Britney and Bynes: what can US conservators learn from UK deputies?

25 March 2022

In a ruling given on 22 March 2022, the Californian courts have discharged the long-standing conservatorship over the actress Amanda Bynes, originally imposed in 2013 when Bynes was undergoing psychiatric care.

This decision follows the similar case of Britney Spears, who was also under a conservatorship for nearly fourteen years after allegedly facing mental health struggles.

Given the high profile of Britney Spears’ conservatorship and the popular #FreeBritney campaign, conservatorships have recently come under intense scrutiny. Many people have questioned how it is possible for a conservator to have such wide-ranging and long-lasting control over a person.

However, what many do not realise is that a similar system exists in the United Kingdom in the form of deputyships, although there are key differences between these two systems which make deputyships far less susceptible to abuse.

The roles of conservators and deputies are similar in that they both care for adults who are deemed unfit to care for themselves or make their own decisions, whether that be due to mental incapacity, age or physical disability.

However, as demonstrated in the Britney case, a conservator’s powers can be particularly extensive, and encompass not only questions of property and affairs, but also those concerning the health and welfare of the individual. This is not the same in the UK, where the Court of Protection is generally reluctant to appoint a deputy in relation to questions of health and welfare, instead choosing to rely on the statutory principles enshrined in the Mental Capacity Act 2005 to provide the appropriate framework for making those types of decisions.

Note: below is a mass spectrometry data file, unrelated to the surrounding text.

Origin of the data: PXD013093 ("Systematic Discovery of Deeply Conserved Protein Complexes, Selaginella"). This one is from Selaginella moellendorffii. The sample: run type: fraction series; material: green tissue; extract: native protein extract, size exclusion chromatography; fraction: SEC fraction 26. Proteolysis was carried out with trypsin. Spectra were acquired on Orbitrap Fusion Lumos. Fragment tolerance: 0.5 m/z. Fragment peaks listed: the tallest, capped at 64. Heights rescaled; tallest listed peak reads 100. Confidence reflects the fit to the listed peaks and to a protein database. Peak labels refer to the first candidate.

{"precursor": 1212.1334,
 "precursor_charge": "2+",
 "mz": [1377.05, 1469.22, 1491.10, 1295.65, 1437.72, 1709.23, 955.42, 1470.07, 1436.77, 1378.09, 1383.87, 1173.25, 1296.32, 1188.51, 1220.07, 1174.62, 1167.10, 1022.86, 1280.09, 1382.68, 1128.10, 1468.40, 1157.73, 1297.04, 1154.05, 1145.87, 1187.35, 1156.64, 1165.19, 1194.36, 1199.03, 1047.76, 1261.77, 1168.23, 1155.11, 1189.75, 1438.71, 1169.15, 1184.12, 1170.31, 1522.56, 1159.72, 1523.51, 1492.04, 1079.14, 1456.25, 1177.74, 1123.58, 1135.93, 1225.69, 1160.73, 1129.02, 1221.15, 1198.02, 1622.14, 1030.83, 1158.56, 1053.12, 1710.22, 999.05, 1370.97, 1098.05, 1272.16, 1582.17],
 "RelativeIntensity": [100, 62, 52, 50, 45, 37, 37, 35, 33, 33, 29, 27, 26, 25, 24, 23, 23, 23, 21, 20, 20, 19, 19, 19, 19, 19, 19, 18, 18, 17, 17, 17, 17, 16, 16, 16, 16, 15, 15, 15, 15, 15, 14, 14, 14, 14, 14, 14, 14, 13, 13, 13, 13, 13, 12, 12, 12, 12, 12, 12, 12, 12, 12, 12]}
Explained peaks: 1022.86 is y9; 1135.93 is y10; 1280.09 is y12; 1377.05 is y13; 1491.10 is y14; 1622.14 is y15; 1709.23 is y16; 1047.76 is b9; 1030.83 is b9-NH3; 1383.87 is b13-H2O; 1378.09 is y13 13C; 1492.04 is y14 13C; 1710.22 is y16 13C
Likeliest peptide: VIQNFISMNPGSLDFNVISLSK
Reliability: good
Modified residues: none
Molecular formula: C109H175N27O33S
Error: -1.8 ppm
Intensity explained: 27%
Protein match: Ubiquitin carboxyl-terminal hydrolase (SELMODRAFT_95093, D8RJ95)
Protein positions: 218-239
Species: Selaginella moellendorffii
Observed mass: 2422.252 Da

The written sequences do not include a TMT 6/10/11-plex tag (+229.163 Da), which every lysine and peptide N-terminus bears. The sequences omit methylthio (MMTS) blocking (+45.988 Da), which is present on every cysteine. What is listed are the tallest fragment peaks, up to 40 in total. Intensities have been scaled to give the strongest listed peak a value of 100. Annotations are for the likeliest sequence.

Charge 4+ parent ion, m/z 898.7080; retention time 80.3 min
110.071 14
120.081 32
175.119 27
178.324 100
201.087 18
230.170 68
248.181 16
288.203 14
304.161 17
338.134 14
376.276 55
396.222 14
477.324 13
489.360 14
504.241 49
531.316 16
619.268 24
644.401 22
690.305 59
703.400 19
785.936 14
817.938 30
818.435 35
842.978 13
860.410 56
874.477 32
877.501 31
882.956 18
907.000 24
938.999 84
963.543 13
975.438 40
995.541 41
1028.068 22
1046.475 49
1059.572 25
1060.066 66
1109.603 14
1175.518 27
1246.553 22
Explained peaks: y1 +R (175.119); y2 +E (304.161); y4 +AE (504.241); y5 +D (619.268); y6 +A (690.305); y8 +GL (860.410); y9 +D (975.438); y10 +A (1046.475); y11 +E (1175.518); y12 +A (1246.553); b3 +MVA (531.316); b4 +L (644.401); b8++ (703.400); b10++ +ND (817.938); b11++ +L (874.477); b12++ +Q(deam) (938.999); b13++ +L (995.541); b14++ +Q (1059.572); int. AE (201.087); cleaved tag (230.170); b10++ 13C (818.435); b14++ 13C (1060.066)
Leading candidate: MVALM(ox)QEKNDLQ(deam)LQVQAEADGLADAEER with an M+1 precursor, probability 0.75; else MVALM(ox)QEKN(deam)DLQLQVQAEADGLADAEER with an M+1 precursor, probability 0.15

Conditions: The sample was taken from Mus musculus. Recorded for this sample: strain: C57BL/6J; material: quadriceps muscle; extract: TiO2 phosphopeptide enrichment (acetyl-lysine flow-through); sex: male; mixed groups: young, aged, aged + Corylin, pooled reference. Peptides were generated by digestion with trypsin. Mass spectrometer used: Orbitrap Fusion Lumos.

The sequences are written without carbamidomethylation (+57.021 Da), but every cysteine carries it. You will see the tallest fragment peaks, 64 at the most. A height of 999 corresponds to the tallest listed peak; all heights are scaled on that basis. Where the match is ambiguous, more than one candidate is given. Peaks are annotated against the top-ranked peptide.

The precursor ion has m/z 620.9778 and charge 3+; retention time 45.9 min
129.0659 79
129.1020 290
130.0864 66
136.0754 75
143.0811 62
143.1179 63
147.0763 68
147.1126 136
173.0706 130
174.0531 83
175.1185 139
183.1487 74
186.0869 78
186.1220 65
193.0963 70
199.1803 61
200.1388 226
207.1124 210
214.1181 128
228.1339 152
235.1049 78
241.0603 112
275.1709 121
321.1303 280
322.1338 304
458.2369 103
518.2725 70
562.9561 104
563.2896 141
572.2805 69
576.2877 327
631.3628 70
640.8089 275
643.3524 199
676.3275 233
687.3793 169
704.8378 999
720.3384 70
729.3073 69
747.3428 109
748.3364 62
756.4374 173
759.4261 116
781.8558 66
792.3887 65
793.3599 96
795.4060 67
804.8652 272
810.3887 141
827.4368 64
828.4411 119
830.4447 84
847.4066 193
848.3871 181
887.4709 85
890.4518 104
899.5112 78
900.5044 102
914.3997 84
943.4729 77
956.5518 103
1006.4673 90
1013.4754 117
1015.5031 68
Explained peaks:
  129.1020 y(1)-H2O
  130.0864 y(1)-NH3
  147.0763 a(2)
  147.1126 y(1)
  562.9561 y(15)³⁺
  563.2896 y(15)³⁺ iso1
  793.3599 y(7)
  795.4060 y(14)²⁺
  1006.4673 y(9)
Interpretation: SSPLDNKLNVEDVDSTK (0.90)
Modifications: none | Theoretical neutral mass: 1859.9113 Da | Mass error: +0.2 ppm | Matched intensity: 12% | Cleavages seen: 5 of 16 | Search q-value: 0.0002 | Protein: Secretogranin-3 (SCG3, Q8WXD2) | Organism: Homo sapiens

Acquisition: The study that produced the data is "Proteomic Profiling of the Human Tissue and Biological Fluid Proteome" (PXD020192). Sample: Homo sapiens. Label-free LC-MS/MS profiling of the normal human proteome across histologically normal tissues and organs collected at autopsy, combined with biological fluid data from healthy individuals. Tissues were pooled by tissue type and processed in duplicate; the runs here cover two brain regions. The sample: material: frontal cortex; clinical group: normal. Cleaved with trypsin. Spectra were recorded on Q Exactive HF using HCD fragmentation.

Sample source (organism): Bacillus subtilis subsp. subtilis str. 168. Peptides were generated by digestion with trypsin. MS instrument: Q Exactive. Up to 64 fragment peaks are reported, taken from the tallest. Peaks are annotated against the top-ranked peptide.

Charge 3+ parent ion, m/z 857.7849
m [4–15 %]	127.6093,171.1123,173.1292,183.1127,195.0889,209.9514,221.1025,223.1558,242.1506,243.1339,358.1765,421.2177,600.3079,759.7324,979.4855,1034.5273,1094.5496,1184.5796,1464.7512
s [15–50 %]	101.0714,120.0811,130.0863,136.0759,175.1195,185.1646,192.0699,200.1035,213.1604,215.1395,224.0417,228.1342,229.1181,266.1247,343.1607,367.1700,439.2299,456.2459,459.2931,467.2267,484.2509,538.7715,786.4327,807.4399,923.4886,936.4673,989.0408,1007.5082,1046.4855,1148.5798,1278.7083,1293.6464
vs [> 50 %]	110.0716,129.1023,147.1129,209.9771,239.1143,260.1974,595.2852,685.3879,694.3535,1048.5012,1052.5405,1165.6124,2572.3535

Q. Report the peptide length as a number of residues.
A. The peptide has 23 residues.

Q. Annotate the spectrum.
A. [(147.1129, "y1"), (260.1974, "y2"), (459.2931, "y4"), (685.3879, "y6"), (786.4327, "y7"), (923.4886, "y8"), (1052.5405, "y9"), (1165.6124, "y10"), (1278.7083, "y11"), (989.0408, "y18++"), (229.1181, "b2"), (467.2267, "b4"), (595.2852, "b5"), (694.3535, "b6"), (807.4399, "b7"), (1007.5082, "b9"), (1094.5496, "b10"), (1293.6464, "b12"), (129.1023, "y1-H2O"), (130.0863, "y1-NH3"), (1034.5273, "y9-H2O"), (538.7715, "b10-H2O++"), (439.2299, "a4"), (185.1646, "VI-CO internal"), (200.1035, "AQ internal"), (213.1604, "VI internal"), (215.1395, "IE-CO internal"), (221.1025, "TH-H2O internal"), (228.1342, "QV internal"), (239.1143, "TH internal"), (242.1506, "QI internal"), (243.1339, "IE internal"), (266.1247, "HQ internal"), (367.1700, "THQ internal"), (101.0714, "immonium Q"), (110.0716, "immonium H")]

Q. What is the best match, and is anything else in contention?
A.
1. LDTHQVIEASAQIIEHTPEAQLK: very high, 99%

Further, whilst both conservators and deputies are court appointed, the deputyship system is also supervised by the Office of the Public Guardian, a dedicated body specifically tasked to monitor deputies, attorneys and guardians i.e. any person who has been granted responsibility over another person. In the US, there is not an equivalent body responsible for scrutinising the actions of conservators, which can lead to conservators having far more freedom to make decisions.

What is most stark is the conservators’ right to charge a percentage fee of a conservatee’s assets. As was demonstrated in Britney Spears’ case, her father as conservator took home thousands each month and purportedly also took a percentage of the various deals he signed for his daughter.  

In the UK, the fees of a deputy are closely controlled by the Court of Protection and a deputy’s fees are either fixed or assessed by the court. This ensures a far more robust system with little room for exploitation, particularly in larger estates where uncapped fees could be a very lucrative business.

It remains to be seen how the conservatorship system will change in the US, if at all. But at the very least the two recent examples of Bynes and Spears show the Californian courts are making positive steps to end conservatorships that are no longer necessary.

Former actress Amanda Bynes has been released from her nine-year conservatorship by a judge in California.